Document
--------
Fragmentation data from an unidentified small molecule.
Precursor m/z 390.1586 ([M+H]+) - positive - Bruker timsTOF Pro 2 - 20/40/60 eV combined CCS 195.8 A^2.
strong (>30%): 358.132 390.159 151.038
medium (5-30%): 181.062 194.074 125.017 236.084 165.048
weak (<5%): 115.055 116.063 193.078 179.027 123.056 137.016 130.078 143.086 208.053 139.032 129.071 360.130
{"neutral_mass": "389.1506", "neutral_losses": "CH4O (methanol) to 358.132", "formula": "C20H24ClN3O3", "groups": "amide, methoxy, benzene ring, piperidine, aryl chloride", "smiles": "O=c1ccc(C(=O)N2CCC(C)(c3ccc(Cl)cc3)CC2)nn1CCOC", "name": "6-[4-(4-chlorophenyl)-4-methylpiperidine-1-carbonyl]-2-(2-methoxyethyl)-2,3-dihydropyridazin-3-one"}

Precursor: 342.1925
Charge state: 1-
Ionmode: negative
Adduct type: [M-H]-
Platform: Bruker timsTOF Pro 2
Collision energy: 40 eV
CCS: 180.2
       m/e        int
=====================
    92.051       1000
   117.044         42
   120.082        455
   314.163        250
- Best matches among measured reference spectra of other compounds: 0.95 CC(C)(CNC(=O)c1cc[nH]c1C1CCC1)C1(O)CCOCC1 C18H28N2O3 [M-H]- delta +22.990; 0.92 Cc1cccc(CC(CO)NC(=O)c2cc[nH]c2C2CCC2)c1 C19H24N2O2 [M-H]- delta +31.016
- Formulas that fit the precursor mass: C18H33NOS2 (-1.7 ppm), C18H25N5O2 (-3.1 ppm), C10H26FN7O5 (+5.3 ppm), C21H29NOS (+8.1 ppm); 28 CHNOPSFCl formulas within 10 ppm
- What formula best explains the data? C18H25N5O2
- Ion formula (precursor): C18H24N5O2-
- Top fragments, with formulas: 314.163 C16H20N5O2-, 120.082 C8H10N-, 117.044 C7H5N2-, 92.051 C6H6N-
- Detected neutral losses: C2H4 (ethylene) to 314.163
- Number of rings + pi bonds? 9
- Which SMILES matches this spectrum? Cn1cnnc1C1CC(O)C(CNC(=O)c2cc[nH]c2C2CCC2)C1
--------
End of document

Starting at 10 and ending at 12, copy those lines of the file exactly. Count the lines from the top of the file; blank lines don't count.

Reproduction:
Adduct type: [M-H]-
Platform: Bruker timsTOF Pro 2
Collision energy: 40 eV